MANY motor car owners hesitate to tackle any job that requires crawling under the car, because, even with overalls, clothes are ruined by the oily slime on the floor. The remedy for this situation is to build yourself a comfortable auto creeper so that you can slide under any part of the car without damaging your clothes, and in a most convenient manner.
THE mud brought into your car often works down through the hole around the starter switch plunger and pieces of grit jam it so that it will not work. A simple way to overcome this trouble is to cut a disk of sheet rubber out of an old inner tube and in the center of the disk cut a hole somewhat smaller than the starter switch plunger.
HIGH tension current, such as is employed to produce sparks at the spark plug points in an automobile engine, jumps across the points only when it can find no easier path to travel. Occasionally a cylinder will misfire in a mysterious way, due to an accidental path being provided for the passage of the high tension current.
IF YOU are tired of the steady tone of your horn, here is a way to get a warbling effect that will arrest the attention of every pedestrian. The illustration below shows the arrangement. It can be applied to any type of horn, either motor driven or buzzer type.
TAKE a bottle of small size and a piece of rubber tube large enough to stretch over the end as shown. Cut a small hole in the side of the tube a distance from the end equal to the height of the battery solution at the maximum point. Squeeze the tube with your fingers, insert it in the battery till it touches the plates, and let go the tube.
Gus Rescues a Victim of Carbon Monoxide, and Tells How to Guard Against This Deadly Peril of Motoring
HEY, Joe!” Gus Wilson shouted to his partner in the Model Garage. “What do you think this is, a cold storage plant? My fingers are so cold I can’t tell whether I’ve got hold of a monkey wrench or a screw driver! It’s your turn to manicure the furnace this week.
A Pier Cabinet and Decorative Wall Shelves Anyone Can Nail Together
TO MAKE room for all the books and magazines that accumulate in a small house or apartment is often a difficult problem. It was with this idea in mind that the pier cabinet illustrated on this page and the hanging bookshelves shown on page 97 were designed.
They Partly Conceal the Ugly Heating Coils and Save the Window Draperies from Being Bombarded with Dust
Portable Kindling Boxes
PRESENT-DAY fashions in house heating equipment dictate that the radiator be wholly or partly concealed. When its covering is finished to harmonize with the woodwork and furniture of the room, it becomes a decoration instead of a homely piece of heating apparatus.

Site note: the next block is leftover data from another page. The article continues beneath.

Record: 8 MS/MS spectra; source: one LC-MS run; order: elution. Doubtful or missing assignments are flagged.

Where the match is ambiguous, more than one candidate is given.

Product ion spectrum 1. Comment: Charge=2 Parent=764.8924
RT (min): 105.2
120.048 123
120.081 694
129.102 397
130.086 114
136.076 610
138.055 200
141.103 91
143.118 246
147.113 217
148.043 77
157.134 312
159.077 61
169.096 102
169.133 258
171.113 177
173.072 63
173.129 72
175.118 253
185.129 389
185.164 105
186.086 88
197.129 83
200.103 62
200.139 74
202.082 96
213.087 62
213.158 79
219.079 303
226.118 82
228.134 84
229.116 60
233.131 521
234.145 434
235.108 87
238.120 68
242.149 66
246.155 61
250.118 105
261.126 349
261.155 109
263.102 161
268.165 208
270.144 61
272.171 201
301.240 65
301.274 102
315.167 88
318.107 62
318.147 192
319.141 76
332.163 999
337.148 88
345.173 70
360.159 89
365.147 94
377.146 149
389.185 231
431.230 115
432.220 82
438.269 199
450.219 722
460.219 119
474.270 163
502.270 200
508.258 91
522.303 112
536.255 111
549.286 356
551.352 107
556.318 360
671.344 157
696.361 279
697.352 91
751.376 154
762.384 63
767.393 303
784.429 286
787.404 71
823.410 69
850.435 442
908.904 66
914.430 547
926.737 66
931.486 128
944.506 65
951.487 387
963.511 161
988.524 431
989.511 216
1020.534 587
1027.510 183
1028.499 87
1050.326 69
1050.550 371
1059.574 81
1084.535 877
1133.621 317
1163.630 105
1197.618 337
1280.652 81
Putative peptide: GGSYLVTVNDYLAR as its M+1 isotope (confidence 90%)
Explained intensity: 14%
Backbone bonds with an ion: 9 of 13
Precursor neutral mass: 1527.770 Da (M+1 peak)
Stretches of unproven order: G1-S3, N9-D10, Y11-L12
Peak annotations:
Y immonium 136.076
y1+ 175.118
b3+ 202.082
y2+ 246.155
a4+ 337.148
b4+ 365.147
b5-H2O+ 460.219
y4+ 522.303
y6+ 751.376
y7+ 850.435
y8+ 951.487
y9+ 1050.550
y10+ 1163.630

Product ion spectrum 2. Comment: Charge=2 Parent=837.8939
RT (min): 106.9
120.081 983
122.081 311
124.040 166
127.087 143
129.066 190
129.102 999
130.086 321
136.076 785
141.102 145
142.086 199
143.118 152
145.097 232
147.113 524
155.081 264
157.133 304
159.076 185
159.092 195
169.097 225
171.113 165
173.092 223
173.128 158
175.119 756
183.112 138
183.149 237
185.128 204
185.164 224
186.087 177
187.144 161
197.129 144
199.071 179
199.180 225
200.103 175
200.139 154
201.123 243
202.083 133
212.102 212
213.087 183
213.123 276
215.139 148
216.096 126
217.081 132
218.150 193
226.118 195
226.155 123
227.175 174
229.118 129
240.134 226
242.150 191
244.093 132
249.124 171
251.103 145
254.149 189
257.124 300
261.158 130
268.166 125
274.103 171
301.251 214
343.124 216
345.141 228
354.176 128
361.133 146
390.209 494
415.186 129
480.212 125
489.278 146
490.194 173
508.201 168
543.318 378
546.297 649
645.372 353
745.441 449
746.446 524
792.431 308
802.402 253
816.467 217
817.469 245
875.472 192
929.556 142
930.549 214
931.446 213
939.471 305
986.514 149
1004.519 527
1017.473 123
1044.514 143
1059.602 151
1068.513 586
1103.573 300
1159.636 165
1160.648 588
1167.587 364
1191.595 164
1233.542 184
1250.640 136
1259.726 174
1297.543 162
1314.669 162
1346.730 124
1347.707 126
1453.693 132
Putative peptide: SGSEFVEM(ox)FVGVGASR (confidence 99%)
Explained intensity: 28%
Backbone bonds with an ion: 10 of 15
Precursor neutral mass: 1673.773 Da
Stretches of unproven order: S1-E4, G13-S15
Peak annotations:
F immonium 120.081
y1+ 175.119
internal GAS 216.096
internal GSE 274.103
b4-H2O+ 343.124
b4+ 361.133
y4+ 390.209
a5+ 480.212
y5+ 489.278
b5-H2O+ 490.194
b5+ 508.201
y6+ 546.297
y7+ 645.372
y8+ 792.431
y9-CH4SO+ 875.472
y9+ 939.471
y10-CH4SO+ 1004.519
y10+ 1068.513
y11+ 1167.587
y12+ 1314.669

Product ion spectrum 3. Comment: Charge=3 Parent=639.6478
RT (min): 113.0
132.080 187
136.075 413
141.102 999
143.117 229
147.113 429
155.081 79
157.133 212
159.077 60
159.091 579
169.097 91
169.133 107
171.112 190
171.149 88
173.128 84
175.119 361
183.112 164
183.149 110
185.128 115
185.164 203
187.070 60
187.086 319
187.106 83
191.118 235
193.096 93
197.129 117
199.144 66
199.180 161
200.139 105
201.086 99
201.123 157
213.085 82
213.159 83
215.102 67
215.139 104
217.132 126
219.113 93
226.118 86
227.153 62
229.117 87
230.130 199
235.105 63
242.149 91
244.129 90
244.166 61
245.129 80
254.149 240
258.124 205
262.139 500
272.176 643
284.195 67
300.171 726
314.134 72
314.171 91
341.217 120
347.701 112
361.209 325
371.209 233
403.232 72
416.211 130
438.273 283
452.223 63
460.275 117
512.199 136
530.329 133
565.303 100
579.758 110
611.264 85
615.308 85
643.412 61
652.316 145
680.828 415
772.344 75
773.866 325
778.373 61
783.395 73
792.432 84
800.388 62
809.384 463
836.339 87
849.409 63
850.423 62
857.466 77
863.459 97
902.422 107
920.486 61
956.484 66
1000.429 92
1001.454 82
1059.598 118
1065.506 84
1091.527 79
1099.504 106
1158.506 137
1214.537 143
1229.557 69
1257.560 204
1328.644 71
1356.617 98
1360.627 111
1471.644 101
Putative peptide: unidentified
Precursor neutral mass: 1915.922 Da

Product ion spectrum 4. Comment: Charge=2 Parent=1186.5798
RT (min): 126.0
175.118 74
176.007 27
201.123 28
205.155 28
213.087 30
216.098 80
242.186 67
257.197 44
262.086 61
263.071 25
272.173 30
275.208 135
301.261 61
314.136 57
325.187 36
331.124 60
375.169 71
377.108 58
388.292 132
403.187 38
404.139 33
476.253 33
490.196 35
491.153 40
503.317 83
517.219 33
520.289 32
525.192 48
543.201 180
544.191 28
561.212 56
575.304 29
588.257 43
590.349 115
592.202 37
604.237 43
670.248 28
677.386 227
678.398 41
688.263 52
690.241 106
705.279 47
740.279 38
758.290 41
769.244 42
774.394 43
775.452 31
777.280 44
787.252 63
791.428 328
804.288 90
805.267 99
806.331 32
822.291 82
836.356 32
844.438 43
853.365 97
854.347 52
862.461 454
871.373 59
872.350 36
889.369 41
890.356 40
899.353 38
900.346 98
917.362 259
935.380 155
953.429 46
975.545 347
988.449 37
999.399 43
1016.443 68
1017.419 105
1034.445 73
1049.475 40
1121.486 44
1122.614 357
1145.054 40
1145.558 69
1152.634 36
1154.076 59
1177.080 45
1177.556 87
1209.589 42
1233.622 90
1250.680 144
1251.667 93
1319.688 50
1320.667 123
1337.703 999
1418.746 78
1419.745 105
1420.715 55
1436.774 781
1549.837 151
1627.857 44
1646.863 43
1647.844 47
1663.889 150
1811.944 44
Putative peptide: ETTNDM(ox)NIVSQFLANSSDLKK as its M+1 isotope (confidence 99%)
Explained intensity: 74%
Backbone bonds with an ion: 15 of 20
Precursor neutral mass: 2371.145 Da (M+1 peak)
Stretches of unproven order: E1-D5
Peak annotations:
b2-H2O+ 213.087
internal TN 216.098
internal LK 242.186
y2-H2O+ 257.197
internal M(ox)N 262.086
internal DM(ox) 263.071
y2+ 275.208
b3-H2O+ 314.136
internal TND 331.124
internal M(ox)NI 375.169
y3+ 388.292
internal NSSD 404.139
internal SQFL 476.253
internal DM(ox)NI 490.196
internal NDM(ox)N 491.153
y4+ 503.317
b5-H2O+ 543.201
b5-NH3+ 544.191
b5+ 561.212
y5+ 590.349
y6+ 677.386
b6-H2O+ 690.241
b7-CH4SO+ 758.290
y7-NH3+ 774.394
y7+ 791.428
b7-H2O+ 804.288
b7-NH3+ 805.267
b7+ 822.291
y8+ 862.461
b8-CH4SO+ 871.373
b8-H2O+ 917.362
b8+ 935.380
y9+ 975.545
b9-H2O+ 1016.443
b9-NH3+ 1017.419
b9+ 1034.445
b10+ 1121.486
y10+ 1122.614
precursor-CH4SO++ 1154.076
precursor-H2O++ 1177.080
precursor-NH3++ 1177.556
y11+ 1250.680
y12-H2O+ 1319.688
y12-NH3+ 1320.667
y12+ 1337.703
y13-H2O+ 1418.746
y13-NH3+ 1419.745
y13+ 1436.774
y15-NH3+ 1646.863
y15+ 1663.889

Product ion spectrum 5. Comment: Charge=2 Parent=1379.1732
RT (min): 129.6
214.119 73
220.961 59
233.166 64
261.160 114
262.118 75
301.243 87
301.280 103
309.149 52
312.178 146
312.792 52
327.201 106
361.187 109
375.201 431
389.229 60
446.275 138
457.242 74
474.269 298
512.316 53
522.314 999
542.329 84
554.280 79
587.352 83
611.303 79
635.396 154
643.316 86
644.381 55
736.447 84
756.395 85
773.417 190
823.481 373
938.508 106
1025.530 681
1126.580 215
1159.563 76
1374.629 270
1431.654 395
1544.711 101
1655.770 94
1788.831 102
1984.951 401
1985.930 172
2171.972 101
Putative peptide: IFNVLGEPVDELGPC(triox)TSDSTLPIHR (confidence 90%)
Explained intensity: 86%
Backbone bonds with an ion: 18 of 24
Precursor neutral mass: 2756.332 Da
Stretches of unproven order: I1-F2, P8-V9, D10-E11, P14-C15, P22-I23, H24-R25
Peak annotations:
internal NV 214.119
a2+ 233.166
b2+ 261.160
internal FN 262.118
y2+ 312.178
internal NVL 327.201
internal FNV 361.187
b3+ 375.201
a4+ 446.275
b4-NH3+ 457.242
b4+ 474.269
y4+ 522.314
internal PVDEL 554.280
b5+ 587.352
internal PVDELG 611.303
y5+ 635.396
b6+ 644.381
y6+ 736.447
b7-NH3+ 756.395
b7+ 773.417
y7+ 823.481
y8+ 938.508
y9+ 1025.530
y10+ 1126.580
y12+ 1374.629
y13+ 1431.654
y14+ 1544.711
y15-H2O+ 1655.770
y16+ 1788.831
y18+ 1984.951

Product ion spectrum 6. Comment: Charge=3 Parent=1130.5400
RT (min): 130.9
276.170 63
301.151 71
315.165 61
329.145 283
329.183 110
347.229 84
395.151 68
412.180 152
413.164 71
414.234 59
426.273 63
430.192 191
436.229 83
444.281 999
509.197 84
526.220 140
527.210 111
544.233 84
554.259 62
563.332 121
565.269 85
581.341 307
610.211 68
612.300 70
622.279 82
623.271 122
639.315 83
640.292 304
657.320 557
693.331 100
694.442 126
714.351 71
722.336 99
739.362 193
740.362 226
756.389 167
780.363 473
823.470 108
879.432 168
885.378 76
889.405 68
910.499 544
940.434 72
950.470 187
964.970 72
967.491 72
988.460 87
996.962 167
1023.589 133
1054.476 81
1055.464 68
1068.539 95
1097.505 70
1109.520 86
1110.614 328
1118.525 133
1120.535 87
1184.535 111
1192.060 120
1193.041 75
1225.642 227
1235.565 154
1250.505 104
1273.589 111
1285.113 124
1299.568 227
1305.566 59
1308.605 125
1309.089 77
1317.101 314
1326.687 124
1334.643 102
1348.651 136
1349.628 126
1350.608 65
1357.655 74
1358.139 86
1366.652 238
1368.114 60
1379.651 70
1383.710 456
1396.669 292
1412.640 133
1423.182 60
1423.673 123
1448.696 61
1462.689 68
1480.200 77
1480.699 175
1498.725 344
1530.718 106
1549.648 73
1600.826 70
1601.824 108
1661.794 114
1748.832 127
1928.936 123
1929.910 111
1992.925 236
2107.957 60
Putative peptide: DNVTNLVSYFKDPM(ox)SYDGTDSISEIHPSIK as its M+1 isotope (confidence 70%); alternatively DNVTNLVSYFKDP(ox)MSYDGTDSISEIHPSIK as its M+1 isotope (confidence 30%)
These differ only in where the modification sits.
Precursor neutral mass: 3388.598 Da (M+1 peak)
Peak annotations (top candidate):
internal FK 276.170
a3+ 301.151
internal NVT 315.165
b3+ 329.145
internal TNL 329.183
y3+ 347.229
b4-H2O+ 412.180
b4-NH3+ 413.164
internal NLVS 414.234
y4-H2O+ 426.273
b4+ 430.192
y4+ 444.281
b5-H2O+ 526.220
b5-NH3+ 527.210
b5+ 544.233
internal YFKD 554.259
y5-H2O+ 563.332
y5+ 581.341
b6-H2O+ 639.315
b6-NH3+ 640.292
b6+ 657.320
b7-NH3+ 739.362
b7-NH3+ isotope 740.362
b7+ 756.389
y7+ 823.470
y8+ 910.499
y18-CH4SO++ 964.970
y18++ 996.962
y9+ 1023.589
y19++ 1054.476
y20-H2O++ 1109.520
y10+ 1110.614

How to Decorate Unfinished or Old-Fashioned Seats in the Artistic Color Schemes That Are Now the Vogue
IN EVERY room there is usually some place where an odd chair in just the right color treatment would add much to the attractiveness. By the same token, there are usually in every home one or more chairs of good design and solid construction that are of undesirable finish or so badly worn that they have been relegated to the attic.
Our Blueprints Will Help You Build an Authentic and Unusually Beautiful Model of the Flagship of Columbus
E. ARMITAGE McCANN
LAST month we made on a small scale the hull of a Santa Maria such as Christopher Columbus must have used. This model, it has been shown, is quite different from the vessel sent to the Columbian Exposition, which, although it is more like a seventeenth century carack, has been reproduced everywhere as an authentic fifteenth century vessel.
In Your Own Workshop You Can Turn Cheap Barn Door Hinges into
F. N. VANDERWALKER
NINE dollars a pair was the price asked for the hinges that the writer wished to mount on a desk made of odds and ends of lumber. Cheaper hinges were to be bought, it is true, but the commonplace, machine-made scrolls and curls would not do at all.
The Simplest Method of Making Frames—Third Article in a Series on Amateur Stage Carpentry
IN DISCUSSING the making and covering of the actual frames for a stage setting, I must make it clear to the reader that I am addressing myself solely to beginners in the art of play producing and not to members of a thoroughly equipped little theater group who by means of a theater workshop and access to an ample purse are able to build their settings in a professional manner.